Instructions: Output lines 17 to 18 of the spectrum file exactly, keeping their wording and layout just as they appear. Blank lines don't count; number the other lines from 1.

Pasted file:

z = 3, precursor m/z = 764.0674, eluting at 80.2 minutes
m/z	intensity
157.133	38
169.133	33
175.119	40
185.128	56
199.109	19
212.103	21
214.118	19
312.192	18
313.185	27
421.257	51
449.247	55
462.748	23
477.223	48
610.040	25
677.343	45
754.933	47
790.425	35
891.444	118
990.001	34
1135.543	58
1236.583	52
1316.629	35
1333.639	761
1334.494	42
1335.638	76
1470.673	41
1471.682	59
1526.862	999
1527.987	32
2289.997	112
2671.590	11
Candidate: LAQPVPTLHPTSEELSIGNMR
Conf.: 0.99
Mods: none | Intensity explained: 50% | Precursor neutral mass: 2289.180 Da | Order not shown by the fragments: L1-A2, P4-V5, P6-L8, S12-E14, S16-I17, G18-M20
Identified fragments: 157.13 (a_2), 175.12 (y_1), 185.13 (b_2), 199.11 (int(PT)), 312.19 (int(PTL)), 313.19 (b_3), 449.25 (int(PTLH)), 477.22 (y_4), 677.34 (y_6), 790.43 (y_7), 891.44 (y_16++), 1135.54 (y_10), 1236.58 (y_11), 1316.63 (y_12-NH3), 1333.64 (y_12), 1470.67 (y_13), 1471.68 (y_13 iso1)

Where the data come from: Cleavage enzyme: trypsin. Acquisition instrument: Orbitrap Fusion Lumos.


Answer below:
677.343	45
754.933	47